6. What are examples of tests that would and would not be considered genetic tests?

The final rule offers numerous examples (at § 1635.3(f)) of tests that are and are not genetic tests, many of which were added in response to public comments. Tests used to determine whether an individual has a certain genetic variant associated with predisposition to a disease are considered genetic tests. For example, a test to determine whether an individual has the genetic variants associated with a predisposition to breast cancer (the BRCA1 or BRCA2 gene) would be considered a genetic test. Other examples of genetic tests include a test for a genetic variant for Huntington’s Disease and carrier screenings of adults using genetic analysis to determine the risk of conditions such as cystic fibrosis, sickle cell anemia, spinal muscular atrophy, or fragile X syndrome in future offspring.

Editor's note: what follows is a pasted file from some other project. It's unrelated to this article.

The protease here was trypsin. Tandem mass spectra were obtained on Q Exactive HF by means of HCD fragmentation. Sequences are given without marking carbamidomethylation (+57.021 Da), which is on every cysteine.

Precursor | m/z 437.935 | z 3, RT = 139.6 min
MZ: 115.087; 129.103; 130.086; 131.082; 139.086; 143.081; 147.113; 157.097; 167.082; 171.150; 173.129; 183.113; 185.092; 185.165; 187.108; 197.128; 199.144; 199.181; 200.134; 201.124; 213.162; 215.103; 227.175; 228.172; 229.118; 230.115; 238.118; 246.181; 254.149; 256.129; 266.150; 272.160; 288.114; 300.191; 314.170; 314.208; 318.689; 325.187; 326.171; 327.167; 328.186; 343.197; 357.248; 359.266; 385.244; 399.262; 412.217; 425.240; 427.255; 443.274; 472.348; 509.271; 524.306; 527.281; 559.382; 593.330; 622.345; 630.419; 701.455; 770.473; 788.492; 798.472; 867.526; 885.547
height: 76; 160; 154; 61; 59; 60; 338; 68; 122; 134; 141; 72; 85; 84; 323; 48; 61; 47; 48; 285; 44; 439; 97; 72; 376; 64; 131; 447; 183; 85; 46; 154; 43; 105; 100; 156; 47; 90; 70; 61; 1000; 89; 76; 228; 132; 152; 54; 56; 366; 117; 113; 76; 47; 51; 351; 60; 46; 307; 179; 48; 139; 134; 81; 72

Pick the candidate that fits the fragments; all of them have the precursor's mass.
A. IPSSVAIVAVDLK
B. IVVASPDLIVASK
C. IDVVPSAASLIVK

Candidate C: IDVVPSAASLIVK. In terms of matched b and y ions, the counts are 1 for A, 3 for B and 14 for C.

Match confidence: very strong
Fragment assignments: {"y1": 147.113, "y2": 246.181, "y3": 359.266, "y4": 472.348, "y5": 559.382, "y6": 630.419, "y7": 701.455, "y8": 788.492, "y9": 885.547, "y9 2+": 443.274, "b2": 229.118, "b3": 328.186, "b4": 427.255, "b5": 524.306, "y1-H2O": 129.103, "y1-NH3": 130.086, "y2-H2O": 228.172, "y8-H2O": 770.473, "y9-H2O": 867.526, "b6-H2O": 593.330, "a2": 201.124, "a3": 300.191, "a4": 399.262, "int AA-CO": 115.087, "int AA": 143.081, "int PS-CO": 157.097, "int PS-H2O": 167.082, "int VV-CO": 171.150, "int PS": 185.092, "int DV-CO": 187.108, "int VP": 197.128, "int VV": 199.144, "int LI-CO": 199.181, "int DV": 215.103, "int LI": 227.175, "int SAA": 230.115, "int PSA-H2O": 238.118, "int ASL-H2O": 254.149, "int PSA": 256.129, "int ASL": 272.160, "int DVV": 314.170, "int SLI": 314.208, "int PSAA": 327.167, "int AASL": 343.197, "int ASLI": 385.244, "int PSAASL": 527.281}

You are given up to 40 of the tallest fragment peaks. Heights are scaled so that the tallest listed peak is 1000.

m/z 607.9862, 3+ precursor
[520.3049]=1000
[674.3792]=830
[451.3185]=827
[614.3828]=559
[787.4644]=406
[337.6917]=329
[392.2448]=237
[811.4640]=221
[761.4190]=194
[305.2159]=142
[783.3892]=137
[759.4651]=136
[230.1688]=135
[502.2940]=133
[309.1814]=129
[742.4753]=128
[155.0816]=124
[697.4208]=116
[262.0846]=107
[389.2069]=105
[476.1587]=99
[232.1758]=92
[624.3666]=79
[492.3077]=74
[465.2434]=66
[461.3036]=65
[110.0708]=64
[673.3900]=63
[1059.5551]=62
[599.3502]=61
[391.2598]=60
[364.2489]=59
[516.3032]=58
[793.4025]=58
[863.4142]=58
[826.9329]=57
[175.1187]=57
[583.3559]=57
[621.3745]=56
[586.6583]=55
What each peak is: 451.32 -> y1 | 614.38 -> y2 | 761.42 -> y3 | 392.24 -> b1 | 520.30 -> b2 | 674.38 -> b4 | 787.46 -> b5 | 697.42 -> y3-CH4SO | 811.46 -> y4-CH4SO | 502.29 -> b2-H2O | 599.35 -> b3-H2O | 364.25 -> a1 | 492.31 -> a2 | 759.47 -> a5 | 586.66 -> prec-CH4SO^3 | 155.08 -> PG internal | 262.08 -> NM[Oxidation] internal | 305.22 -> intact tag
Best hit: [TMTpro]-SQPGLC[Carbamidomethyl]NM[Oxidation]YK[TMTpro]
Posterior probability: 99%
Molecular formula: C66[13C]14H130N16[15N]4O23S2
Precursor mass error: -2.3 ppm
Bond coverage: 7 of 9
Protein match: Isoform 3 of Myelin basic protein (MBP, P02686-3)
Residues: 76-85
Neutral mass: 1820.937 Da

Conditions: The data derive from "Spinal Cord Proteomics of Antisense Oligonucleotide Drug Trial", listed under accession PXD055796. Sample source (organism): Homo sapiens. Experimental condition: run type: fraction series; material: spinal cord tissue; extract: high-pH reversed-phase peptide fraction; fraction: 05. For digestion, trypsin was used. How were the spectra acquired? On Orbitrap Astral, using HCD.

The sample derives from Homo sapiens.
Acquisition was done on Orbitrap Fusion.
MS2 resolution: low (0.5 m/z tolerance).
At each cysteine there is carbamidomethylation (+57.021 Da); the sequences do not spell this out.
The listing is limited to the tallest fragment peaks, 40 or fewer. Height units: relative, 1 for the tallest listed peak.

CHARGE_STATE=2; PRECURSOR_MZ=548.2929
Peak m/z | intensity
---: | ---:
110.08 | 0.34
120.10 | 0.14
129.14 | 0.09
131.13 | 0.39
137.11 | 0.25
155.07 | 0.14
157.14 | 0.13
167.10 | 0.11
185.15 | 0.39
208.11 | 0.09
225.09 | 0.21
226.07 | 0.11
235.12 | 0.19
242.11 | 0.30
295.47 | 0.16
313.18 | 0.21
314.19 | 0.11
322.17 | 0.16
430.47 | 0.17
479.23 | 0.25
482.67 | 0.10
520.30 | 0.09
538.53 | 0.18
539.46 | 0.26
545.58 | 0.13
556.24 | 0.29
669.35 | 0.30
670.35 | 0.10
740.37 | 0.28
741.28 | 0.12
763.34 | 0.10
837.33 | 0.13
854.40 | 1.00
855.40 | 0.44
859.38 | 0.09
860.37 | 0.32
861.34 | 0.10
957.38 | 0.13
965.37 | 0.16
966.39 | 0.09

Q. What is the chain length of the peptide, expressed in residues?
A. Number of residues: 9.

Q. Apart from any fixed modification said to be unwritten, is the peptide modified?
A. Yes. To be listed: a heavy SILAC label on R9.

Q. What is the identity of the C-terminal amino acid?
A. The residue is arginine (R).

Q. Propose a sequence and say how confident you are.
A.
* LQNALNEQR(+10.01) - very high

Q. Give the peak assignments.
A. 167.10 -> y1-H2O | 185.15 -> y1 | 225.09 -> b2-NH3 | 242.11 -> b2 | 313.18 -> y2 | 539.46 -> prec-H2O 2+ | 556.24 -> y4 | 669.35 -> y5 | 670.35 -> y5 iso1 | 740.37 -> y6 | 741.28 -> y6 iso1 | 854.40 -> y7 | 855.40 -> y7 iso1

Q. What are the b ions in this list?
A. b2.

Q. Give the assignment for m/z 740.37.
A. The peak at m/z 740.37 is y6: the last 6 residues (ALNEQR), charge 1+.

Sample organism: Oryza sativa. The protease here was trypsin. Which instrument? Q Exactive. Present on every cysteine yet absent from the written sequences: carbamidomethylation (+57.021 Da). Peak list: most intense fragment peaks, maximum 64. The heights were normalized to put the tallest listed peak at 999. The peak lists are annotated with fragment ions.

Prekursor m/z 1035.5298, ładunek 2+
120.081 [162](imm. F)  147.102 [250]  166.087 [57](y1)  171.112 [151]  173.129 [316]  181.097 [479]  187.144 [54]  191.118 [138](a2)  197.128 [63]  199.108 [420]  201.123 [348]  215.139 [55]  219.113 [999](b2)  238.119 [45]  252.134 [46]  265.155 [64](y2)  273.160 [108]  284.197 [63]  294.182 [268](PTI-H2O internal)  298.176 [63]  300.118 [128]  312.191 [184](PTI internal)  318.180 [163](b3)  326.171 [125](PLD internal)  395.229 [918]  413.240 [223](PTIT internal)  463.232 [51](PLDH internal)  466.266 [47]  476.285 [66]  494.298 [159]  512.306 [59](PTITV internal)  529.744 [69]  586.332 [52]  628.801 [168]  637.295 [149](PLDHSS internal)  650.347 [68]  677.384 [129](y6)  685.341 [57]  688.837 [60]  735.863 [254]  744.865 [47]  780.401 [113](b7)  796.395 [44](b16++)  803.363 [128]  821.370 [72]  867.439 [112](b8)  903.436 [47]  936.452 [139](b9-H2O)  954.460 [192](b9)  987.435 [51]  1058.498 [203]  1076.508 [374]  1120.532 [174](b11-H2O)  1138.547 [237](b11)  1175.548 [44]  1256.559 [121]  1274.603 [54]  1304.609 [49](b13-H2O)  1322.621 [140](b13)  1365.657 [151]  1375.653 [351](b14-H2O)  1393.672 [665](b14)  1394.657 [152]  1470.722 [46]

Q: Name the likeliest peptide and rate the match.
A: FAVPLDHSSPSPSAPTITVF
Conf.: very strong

Examples of tests that are not genetic tests include an HIV test, a cholesterol test, and a test for the presence of drugs or alcohol.

7. Does GINA protect individuals discriminated against on the basis of impairments that have a genetic basis, such as certain forms of breast cancer?

No. GINA is concerned primarily with protecting those individuals who may be discriminated against because an employer thinks they are at increased risk of acquiring a condition in the future. Someone who is discriminated against because she actually has breast cancer or another condition would not be protected by GINA, even if the condition has a genetic basis. The ADA , however, may protect such an individual whose cancer or other condition meets the definition of “disability.” Recent amendments to the ADA make it much easier for individuals with cancer and other kinds of impairments to establish that they have disabilities, and thus are entitled to the law’s protection.1